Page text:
Do OTC Pain Relievers Have Psychological Effects?

FEBRUARY 09, 2018
Jared Kaltwasser
Kyle Ratner, PhD
Over-the-counter (OTC) pain medications might be doing more than taking away headaches—they might also be affecting our moods and emotions.

That’s the finding of a new scientific review, which noted that there is mounting evidence that acetaminophen, and possibly ibuprofen, affect cognitive and affective processes.

“There had been several studies in the psychology/neuroscience literature that had reported psychological effects of these OTC drugs (mostly acetaminophen) but they had not been put together in one place in an academic review,” study author Kyle Ratner, PhD, an assistant professor of social psychology at the University of California, in Santa Barbara, told MD Magazine. “I felt that given how widely these drugs are taken and the possibility of these studies for changing our understanding of these drugs it was time to write a review on the topic.”

Ratner said he specifically chose to publish in a policy-oriented journal, Policy Insights from the Behavioral and Brain Sciences (PIBBS), in part because he wanted to reach both research scientists and policymakers.

In the study, Ratner noted that OTC pain medications can affect “social pain,” in addition to physical pain. The research also indicates that the 2 pain types might have overlapping biological mechanisms.

Included in the paper was data from a 2010 study that found patients who took acetaminophen before bed reported fewer hurt feelings than their counterparts taking a placebo. Other studies found acetaminophen reduced personal stress and suggested that people have less empathy for others after taking a dose of an OTC painkiller.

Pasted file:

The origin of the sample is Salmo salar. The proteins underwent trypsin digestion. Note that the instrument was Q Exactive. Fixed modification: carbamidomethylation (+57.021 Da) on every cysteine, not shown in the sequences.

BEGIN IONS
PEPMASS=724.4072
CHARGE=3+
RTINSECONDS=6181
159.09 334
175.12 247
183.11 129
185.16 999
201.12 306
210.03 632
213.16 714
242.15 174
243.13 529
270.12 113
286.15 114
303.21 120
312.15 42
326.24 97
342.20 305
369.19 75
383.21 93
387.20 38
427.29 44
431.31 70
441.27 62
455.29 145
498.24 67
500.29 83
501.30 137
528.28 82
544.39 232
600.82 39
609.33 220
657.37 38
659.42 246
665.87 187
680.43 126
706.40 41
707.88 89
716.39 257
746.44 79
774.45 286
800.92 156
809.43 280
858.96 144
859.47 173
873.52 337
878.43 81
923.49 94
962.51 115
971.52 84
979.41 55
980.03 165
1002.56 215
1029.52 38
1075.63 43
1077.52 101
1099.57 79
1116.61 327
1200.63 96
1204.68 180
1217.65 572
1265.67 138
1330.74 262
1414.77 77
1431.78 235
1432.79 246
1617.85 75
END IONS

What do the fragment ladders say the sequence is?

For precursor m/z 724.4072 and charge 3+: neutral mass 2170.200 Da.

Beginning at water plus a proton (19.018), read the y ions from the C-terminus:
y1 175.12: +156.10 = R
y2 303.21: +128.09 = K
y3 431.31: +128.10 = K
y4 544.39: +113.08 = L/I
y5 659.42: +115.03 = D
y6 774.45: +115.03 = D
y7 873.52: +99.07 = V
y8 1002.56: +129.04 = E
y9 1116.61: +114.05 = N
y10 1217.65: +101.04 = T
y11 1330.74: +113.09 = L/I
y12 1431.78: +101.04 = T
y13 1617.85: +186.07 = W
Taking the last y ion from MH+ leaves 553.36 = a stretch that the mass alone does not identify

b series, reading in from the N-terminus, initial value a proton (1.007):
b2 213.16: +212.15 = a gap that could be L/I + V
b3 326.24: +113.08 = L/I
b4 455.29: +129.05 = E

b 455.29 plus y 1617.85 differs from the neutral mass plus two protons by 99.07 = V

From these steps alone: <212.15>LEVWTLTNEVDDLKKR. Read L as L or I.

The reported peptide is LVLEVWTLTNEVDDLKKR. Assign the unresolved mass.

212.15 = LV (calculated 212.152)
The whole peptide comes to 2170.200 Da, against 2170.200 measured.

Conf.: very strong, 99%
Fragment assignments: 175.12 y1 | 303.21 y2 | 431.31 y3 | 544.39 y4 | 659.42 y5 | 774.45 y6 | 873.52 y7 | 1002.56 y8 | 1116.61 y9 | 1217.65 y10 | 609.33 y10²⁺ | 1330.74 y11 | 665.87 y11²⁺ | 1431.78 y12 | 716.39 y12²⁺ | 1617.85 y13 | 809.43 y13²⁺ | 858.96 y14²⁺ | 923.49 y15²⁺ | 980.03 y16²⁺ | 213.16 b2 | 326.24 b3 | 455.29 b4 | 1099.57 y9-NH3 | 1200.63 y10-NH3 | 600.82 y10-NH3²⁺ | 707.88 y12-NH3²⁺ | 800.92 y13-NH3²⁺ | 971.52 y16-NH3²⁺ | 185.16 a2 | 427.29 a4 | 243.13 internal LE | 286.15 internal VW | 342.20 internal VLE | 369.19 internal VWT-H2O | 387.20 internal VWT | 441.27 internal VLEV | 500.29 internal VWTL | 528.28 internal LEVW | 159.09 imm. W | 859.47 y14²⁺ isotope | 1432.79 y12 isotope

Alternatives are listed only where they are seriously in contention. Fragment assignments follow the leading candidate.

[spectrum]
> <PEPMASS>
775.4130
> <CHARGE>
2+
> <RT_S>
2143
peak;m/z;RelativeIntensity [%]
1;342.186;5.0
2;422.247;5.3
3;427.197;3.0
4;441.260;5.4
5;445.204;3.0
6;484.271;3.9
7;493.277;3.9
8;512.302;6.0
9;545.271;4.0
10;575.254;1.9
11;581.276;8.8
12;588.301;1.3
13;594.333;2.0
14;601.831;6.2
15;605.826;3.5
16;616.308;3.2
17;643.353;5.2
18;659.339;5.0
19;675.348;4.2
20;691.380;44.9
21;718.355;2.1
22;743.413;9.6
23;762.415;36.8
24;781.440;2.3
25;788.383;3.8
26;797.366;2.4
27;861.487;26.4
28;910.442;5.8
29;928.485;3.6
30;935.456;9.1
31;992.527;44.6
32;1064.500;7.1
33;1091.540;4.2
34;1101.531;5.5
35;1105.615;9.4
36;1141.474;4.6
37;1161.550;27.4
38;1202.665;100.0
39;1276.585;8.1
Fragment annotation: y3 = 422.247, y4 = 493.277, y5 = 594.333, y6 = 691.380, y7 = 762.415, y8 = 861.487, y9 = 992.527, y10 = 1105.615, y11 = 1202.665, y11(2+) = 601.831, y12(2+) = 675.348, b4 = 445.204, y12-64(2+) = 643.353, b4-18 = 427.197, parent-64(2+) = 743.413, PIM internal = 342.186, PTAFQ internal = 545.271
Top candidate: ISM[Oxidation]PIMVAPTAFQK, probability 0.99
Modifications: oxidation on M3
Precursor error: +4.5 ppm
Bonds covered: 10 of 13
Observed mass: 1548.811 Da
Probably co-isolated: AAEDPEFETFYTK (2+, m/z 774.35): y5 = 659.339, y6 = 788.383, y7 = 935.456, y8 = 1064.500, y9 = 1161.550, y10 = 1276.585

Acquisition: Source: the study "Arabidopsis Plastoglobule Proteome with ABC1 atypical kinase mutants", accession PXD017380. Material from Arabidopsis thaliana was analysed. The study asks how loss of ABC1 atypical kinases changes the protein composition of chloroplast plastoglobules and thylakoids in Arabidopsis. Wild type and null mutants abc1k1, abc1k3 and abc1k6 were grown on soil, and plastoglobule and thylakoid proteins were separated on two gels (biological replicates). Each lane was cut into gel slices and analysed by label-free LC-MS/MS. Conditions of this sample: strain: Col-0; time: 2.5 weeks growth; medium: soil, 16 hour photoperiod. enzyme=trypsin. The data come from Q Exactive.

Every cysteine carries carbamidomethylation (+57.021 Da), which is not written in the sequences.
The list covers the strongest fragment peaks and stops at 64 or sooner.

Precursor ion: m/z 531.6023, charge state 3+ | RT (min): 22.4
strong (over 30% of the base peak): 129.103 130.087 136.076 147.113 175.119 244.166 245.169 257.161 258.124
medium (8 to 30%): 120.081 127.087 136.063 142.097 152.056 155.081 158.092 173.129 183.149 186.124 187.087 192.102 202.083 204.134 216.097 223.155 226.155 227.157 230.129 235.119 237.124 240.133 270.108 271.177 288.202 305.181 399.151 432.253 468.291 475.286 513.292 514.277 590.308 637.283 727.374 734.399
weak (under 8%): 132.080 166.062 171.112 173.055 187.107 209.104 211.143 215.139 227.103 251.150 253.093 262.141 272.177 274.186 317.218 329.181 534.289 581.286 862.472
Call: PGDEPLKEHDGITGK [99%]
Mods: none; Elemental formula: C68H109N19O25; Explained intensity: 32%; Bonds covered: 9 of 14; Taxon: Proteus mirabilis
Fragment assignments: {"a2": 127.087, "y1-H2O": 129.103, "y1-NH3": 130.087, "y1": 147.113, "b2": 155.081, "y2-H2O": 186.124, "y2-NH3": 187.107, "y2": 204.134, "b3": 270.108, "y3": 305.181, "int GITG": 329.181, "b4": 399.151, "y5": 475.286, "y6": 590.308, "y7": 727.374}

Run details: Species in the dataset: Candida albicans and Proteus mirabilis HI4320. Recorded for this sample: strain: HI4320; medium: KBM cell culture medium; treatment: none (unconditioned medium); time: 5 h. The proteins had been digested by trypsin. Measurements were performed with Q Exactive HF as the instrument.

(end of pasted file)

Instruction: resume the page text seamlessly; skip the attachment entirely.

Ratner wrote that the findings are “in many ways alarming,” but he told MD Magazine that his goal is not so much to raise alarm as it is to prompt additional research. “Something that I want to strongly emphasize is that there are really only a handful of studies that have looked at the psychological effects of these drugs,” he said.

Ratner said a number of questions still need to be answered. For one, there is not enough evidence out there to know to what extent these psychological effects are merely the result of people being in better moods once their pain is gone.

“A reason I did the review was to bring attention to the topic and suggest that more research is necessary to carefully answer these question,” Ratner said. “That said, some of the papers I reviewed argue that what they were reporting were not simply mood effects.”

Ratner also noted that the participants in the studies were not taking the medications because of physical pain, and so the psychological effects might be a difference in cases where the person experienced physical pain and then relief.

For now, Ratner is urging caution and nuanced interpretation of the data. He said stoking fears of these drugs could have negative consequences, as could a full embrace of the pills as mood-altering therapies.

It is too soon to draw such conclusions, Ratner said. The important thing is that the questions get asked. “[B]efore the public, policymakers, and researchers change their view on these drugs we need careful replication studies of existing work to confirm reported results and also studies that probe the nuances suggested by the studies already in the literature,” he said.

The study, “Can Over-the-Counter Pain Medications Influence Our Thoughts and Emotions?,” was published in PIBBS.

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